Pa. Senate approves remote voting rule in response to the coronavirus
While rules previously allowed proxy voting, the 50-member body couldn’t legislate unless at least 26 senators were present on the floor.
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HARRISBURG — The Pennsylvania Senate on Wednesday approved a rule change that allows all members to vote outside the state Capitol in response to the coronavirus.
While rules previously allowed proxy voting, the 50-member body couldn’t legislate unless at least 26 senators were present on the floor. Lawmakers met Wednesday to approve a resolution that temporarily adjusts this rule so members can participate and vote remotely using technology.
The temporary rule will expire at the end of July or when Gov. Tom Wolf lifts his emergency declaration.
Senate Majority Leader Jake Corman (R., Centre) told reporters following Wednesday’s session that it’s possible no one will preside over the chamber in person, meaning the entire Senate could meet and pass laws virtually. The public will be able to access the proceedings at all times, he said, although details are still being worked out.
Senators will also be able to electronically introduce legislation and have access to “simultaneous, interactive participation” for remote committee meetings, according to the Senate resolution passed unanimously Wednesday.
Twenty-eight senators gathered on the Senate floor, with most lawmakers from Philadelphia and the surrounding counties not in attendance as they heed President Donald Trump and Wolf’s calls for social distancing. Currently, most confirmed cases of COVID-19 are in the southeast, though the number of cases in central and western Pennsylvania is rising.
The House met Monday to temporarily change its rules so members can submit their votes to party leaders and committee chairs, who still must be present in the Capitol if lawmakers want to consider legislation.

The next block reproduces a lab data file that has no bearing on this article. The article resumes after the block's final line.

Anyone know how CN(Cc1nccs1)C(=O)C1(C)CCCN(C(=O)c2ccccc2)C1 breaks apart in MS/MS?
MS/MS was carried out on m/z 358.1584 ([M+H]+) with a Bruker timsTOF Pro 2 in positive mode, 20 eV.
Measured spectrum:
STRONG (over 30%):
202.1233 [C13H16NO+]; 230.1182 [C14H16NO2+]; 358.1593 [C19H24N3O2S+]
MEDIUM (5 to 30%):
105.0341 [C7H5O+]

House members also shortened the amount of time needed to move bills between the two chambers. The Senate did not follow, but could later vote remotely to suspend the rules to move certain bills more quickly.
State legislatures across the country are grappling with how they will continue to operate during the coronavirus pandemic, with at least 11 postponing or suspending their sessions and several others closing their doors to the public, Governing magazine reported. Pennsylvania closed the Capitol to visitors on Friday and cancelled all public events.
As of late last week, lawmakers had planned to come in for several session days. But in the past few days, the number of COVID-19 cases has grown across the state.
Corman said Wednesday the chamber is still figuring out how it will operate remotely.
“As we all try to be part of this new normal, we still operate under the same spirit and the same guidelines that have always governed us," he said on the floor.
All Senate action for the time being will be focused on the coronavirus response, he added.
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